Unraveling Hope in the Midst of Loss

A review of Kathleen Glasgow’s latest novel You’d Be Home Now

By: Sierra Trbovich

CW// Talk of substance abuse.

I haven’t written a book review in a very long time. I couldn’t tell you for what reason, but after I finished You’d Be Home Now by Kathleen Glasgow, something compelled me to convince everyone to read it immediately. 

I first heard of Kathleen Glasgow’s work through the popularity of her debut book, Girl In Pieces. I was drawn in and infatuated with the writing and the hurt that Glasgow just seemed to understand. So I ordered her other two books. You’d be Home Now, being one of them. Though it took me a while to start, I couldn’t put it down the day I did. 

You’d Be Home Now is a heartbreaking and emotional journey through grief and the attempt to find a sense of belonging. The novel follows the story of 16-year-old Emory, who feels invisible within the spotlight of her “perfect” older sister Maddie and her “mess” of an older brother Joey. Joey’s own struggles, however, culminate after a party he and Emory attend, where Joey’s problem rears its head and ends up leaving one of Emory’s classmates dead. Both siblings, now dealing with the aftermath in their own way, become social pariahs in school as they find ways to recover. Despite their parents’ plans to maintain their social standings and find ways to “fix” their children, Emory has secrets of her own bubbling over, and apart from her part-time job as a babysitter to Joey, she teeters between wanting to be seen for once and fearing the repercussions. When Emory’s world collides, Emory must attempt to discover what’s next, all while keeping her and her brother’s heads above the rising water line. What happens when it becomes too much for one person to handle? 

This book tackles the heavy topic of addiction, more specifically the opioid epidemic, and its impact on not only the people who suffer but the communities, schools, and, more importantly, the people surrounded by the addict. More often than not, people forget that substance abuse affects not only adults, but children too. I found that Kathleen did an amazing job telling the sad, but common story of substance abuse from the perspective of teenagers. Emory’s perspective of her brother’s substance abuse was critical but needed in this trying time, and I think it really brought light to what so many people don’t see. With the exploration of mental health issues and the opioid epidemic and the loving characters leaving you with so many questions, Glasgow never failed to hold my attention. She’s deliberate with her words and her characters and is careful not to veer into the stereotypical territory, which I find is important when it comes to any YA book. You never know whether or not Emory or Joey will have a happy ending, pushing you to teeter on that finish line. I find in a lot of YA books teenagers today are dumbed down, and perhaps there’s some truth in that, but I felt Glasgow did an incredible job at staying true to what being a teenager really means and the decisions we as the younger generations often make or don’t make and the fear that creeps along behind that.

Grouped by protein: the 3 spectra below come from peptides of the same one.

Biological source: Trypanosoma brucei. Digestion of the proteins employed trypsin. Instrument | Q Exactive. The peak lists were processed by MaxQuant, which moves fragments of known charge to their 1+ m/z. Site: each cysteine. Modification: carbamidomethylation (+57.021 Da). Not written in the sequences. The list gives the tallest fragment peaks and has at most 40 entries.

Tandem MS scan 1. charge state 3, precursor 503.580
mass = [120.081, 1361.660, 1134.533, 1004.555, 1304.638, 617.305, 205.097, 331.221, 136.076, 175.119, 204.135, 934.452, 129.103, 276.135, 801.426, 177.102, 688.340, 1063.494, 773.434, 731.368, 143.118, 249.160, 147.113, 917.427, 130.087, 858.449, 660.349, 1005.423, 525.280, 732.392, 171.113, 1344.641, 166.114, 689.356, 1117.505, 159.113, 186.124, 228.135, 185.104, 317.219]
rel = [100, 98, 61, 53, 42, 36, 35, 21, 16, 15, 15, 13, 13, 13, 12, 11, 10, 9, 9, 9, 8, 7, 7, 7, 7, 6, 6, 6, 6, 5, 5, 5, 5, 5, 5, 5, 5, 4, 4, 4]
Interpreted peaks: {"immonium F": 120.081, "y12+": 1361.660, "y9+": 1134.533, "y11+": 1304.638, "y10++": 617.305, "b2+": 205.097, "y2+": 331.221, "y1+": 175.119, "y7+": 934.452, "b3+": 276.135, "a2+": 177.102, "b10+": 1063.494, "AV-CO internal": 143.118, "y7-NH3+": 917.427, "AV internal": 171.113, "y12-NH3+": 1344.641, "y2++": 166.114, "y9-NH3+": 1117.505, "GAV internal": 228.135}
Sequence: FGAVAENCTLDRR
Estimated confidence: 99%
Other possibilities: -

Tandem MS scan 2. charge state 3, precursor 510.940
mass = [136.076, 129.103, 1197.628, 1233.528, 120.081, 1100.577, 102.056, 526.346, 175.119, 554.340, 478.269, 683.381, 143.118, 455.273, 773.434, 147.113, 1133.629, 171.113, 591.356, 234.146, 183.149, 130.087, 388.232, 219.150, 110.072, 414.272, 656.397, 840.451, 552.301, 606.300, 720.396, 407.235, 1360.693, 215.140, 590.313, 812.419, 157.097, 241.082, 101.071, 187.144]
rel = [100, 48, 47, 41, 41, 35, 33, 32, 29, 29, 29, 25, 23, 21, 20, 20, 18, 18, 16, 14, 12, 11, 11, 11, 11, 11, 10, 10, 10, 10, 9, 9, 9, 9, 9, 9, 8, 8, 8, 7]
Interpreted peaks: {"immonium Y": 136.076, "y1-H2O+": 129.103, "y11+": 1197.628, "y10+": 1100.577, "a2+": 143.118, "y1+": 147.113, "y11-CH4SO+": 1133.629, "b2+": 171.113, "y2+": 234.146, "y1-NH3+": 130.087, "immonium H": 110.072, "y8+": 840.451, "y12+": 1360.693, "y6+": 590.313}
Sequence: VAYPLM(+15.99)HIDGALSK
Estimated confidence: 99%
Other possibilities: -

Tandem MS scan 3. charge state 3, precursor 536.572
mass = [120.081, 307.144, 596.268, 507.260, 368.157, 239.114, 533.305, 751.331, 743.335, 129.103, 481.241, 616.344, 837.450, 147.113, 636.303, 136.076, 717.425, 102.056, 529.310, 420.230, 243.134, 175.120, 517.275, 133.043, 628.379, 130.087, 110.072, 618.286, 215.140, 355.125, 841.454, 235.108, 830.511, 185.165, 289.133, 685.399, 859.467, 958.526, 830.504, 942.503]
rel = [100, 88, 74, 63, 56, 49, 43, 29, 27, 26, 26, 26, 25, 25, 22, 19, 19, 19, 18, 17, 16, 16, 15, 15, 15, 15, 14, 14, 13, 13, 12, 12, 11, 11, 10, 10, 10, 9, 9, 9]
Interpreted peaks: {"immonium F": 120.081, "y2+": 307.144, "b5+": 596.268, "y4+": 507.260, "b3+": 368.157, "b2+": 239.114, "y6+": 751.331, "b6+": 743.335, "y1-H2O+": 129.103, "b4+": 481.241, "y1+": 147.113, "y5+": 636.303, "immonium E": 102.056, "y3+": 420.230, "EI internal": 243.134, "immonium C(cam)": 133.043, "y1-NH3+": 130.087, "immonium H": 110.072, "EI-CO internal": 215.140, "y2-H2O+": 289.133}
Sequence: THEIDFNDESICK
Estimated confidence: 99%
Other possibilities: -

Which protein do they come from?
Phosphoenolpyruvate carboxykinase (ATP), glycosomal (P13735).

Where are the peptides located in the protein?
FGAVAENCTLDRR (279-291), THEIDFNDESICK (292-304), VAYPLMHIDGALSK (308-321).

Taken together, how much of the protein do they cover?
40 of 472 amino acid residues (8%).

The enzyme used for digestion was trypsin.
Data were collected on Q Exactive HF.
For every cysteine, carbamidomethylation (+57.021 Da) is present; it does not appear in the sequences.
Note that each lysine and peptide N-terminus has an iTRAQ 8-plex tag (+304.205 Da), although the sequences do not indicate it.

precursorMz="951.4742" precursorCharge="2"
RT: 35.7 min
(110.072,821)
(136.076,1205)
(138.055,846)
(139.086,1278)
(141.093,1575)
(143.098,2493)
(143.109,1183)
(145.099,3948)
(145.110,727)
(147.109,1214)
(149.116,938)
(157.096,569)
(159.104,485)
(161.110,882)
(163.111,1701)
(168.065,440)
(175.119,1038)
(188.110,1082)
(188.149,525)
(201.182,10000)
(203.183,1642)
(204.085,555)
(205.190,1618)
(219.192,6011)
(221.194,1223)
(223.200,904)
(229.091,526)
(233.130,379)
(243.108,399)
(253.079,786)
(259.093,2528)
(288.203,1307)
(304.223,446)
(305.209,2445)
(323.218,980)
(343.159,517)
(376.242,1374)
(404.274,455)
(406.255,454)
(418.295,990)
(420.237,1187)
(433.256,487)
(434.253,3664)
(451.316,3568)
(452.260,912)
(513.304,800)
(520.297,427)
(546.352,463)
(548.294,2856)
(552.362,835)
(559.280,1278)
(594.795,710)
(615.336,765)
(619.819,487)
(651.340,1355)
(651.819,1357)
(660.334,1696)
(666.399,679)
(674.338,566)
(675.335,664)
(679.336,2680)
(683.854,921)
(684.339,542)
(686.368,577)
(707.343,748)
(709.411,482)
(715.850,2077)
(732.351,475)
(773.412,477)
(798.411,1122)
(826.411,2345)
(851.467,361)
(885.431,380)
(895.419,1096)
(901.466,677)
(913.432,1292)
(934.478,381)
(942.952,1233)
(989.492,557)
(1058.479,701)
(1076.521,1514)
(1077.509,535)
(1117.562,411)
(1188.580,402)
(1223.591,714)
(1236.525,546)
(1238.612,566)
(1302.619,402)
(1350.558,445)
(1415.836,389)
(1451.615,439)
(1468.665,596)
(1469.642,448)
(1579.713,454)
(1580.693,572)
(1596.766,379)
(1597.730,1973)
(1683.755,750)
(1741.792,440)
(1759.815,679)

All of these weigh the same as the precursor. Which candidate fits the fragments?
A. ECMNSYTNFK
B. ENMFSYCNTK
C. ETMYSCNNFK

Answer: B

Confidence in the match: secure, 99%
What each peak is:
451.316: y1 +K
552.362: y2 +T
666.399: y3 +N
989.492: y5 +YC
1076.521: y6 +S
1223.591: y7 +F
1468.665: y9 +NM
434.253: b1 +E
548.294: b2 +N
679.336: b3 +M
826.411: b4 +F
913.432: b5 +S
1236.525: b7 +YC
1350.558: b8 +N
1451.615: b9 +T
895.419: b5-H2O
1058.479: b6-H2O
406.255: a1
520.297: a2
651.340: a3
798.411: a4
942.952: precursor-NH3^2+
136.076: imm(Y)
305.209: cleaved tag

There was clearly a tedious amount of research put into writing this book (which I found the same to be true in Glasgow’s past books as well), but more importantly, a lot of heart was put in too. I felt it not only did justice at the hands of those who have or who are suffering from addiction and all that surrounds it but as well as the parts we don’t always see, like those around us or the schools and communities that deal a great loss as well. Glasgow explores the broken system as a whole and writes about ways to mend it together again. You’re met with ways to continue to fix it and not look at it like it’s this foul thing, but rather something that just needs a touch of help before more lives are lost. 

Emmy’s character is one of the most relatable characters I’ve read about in a while. The struggle she finds within herself when it comes to saving Joey is something I myself have felt. You can’t save an addict who doesn’t want to be saved. But you can’t blame them either. I think this book executed that perfectly. I could probably write so much more about what this book meant, but to keep it short and sweet, read this. Read this even if you haven’t been through what Emory or her friends or family have been through. It deserves recognition. I truly loved this book way more than I thought I would. The writing was impeccable, and maybe it’s just because I myself am another Emory, but I truly loved and stuck with her to the end, and I think you should too.

Published 04/19/2023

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